GDPR titbits series: The real threat


This post will not provide you with any solutions, instead it will raise some questions which might keep you up at night. By now if you’ve been following my posts you’ve heard about GDPR and know more or less what it is. We’ve discussed the rights of the citizen and some of the main topics. However here is the one thing which could turn GDPR into a proverbial sh** storm.


Imagine this scenario, we have company A that provides an online service and company B a direct competitor of company A. Both companies are reputable and have a good client base. Let’s also assume for a second that both companies have done their best to comply with GDPR. Now let’s also assume that both companies are both working on similar products or services, but company A looks like it’s going to be faster to market and we all know what that means for business nowadays.


Someone from Company B decides to put in a complaint with the local data authority about company A to delay or derail company A. What happens then?


Submitting a complaint is almost completely anonymous. In the online form of the IDPC for Malta the name, surname and contact number are not even mandatory fields! Will the IDPC investigate every complaint? Will company A waste weeks if not months supplying the authority with information, proofs and audit records to prove they are indeed compliant?


What if instead of a competitor it’s a disgruntled customer. Is there a possibility that companies could be held hostage by a customer threatening to file a complaint if his request is not fulfilled?


For those that think this is a far fetched scenario, let me assure you that these things actually do happen. I work in the igaming sectors and have seen scenarios in which high value affiliates threaten operators to place bad feedback on affiliate forums to get what they want. Although the behavior is unethical this is not the issue at hand.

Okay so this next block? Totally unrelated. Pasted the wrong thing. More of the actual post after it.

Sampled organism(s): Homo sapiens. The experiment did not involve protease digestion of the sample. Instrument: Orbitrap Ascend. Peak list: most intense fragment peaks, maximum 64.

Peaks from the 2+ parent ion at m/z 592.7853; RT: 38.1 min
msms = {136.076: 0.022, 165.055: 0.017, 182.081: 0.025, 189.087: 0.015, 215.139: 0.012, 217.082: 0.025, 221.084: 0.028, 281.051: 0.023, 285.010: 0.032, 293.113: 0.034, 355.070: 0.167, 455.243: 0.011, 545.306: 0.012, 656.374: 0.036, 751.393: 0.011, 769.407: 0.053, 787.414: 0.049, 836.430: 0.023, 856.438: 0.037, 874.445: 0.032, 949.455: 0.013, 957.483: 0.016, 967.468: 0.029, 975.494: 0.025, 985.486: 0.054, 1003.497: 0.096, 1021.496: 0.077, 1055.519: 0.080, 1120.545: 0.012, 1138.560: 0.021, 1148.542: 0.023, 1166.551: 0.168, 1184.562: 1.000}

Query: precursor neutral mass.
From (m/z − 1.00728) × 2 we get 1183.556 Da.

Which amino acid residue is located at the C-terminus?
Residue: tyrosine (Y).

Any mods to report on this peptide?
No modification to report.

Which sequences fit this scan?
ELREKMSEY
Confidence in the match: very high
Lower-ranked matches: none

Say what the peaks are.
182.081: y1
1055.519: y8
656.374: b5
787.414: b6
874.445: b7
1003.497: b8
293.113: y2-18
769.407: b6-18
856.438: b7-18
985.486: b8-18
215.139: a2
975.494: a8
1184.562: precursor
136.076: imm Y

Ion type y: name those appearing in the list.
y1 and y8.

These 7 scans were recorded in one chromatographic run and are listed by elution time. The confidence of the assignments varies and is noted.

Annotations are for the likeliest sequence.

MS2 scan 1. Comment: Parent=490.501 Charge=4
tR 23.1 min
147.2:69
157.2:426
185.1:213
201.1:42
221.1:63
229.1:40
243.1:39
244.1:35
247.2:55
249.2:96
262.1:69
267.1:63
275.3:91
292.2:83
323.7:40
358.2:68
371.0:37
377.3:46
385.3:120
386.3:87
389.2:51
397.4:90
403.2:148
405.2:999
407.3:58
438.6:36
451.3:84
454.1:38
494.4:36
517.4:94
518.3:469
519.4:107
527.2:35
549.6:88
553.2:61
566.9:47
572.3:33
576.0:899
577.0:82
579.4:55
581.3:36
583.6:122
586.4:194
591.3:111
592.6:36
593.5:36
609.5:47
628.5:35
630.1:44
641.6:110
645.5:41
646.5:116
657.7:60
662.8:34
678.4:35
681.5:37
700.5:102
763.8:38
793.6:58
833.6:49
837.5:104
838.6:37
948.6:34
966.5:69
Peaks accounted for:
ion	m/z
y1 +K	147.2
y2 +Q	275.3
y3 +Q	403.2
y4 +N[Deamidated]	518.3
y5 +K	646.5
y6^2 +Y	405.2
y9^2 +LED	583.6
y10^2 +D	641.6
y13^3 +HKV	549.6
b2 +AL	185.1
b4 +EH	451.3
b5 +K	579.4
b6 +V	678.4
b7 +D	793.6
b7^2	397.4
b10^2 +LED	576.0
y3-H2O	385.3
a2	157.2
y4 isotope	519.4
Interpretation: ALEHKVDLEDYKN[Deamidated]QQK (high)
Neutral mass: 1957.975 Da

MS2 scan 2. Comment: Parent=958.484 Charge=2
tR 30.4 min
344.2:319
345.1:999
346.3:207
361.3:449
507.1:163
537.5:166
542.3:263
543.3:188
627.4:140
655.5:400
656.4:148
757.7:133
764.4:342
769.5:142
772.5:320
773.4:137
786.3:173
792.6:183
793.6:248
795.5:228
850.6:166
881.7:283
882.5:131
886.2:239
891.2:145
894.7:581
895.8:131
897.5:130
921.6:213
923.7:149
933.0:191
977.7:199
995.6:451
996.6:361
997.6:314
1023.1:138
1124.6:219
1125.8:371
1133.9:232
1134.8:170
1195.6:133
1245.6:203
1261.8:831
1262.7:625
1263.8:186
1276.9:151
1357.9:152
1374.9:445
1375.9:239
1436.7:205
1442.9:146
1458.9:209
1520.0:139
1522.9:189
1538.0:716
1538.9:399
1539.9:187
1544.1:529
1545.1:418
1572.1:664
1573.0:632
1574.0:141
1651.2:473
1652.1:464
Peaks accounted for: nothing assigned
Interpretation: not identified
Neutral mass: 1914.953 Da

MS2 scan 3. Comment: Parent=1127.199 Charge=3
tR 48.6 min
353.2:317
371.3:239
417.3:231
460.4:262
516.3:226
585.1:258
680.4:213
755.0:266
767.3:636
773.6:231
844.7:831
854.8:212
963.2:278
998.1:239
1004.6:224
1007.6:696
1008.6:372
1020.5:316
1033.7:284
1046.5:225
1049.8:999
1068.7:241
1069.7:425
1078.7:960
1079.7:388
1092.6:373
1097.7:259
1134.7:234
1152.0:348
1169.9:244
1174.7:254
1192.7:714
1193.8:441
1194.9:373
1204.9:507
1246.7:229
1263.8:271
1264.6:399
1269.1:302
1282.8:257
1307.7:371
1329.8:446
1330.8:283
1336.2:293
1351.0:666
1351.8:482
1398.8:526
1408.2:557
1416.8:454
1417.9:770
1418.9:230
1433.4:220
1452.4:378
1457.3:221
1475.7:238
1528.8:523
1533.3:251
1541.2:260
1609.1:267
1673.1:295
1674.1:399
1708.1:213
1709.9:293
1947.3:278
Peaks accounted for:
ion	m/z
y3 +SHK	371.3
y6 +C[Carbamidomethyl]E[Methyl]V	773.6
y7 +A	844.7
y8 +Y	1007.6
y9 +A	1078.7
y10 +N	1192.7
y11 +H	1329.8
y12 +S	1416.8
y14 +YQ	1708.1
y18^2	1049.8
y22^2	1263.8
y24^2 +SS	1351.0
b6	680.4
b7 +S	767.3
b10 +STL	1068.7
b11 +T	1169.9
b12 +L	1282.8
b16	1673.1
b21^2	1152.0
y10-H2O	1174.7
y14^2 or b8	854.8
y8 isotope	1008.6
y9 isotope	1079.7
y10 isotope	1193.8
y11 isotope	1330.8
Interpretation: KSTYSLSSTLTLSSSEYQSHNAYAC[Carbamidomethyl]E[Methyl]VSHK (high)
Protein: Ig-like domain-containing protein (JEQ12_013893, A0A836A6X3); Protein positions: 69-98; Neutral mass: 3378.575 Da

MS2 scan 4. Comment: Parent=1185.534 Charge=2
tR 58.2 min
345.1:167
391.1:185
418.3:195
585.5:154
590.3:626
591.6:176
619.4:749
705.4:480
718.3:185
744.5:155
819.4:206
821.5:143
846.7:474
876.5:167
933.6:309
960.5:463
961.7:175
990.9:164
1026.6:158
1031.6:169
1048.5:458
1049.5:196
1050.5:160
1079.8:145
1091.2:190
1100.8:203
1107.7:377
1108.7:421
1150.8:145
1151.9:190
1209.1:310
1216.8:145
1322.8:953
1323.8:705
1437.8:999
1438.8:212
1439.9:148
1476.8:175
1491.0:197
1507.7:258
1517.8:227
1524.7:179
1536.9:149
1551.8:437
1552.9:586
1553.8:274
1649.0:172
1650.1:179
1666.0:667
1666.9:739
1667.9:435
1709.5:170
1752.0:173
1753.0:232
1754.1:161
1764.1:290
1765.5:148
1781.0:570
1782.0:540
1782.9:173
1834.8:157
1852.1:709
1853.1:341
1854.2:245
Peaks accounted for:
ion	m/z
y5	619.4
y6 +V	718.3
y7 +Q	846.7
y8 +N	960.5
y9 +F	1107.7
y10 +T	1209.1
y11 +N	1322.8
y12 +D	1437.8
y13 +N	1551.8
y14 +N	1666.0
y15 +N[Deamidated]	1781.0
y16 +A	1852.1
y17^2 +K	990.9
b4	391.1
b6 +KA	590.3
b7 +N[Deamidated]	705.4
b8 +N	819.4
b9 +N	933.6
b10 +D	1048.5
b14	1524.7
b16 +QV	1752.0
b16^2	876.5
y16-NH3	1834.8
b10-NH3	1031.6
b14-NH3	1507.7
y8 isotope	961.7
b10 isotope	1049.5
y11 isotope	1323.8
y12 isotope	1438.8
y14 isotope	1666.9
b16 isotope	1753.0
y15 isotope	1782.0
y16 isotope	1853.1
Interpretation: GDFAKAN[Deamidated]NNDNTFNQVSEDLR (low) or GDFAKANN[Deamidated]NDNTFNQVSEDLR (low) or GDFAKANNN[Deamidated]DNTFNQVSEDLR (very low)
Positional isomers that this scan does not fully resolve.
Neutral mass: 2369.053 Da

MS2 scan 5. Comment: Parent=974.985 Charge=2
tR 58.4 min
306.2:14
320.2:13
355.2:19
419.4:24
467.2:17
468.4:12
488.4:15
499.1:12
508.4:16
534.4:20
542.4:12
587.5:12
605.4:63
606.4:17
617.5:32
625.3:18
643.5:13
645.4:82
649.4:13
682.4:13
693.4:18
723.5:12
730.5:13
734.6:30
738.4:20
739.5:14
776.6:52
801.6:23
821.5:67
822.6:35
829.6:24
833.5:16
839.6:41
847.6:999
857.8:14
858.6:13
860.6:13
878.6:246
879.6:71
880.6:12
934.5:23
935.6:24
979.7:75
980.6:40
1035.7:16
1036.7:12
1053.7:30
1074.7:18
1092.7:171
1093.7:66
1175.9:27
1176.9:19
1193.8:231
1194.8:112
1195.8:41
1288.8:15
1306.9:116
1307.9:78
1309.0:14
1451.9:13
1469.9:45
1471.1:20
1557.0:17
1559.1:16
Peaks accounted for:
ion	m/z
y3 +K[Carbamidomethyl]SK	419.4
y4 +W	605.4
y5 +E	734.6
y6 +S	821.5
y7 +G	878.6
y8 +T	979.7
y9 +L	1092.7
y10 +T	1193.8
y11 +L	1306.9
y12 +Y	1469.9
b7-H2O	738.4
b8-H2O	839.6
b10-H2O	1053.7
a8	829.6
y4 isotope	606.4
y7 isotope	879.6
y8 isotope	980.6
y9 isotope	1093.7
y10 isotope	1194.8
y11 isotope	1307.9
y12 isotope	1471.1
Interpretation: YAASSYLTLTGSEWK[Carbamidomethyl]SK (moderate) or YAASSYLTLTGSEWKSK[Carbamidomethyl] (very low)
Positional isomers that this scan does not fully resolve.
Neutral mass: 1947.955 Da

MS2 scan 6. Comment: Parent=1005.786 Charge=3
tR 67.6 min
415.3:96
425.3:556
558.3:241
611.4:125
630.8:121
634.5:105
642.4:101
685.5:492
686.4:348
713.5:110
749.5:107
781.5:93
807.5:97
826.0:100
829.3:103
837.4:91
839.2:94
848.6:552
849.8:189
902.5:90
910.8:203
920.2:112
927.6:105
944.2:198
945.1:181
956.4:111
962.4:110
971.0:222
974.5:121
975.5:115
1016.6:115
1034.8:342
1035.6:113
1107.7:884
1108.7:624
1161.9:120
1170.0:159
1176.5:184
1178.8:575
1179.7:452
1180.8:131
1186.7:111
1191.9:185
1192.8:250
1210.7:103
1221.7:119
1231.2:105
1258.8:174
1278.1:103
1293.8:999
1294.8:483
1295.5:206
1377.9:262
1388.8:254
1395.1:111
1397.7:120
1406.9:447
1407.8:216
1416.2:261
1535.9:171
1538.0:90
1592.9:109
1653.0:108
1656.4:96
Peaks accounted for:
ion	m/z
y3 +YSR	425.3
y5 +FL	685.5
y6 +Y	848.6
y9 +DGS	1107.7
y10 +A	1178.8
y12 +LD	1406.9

There is plenty of competition for any business nowadays and complaints and bad reviews could result in loss of customers and revenue. In the case of the GDPR, the complaints are not public but could trigger an investigation. Even if you have taken all the steps and are 100% compliant, an investigation would mean wasting time, providing information and getting audited.


So what is the EU doing to prevent such scenarios? I really hope someone can provide an answer to this. All the guidelines issued by the EU yesterday say is the below:


The General Data Protection Regulation (GDPR) provides the Data Protection Authorities with different options in case of non-compliance with the data protection rules

  • likely infringement – a warning may be issued;

  • infringement: the possibilities include a reprimand, a temporary or definitive ban on processing and a fine of up to €20 million or 4% of the business’s total annual worldwide turnover.



What does that even mean? What is a likely infringement? A plausible sounding complaint from an anonymous source?


My suggestion would be to make the name, surname and contact details mandatory as a start. Secondly perhaps put in place some fines if the complaint is found to have been done with malicious intent as a deterrent.


What do you dear readers think?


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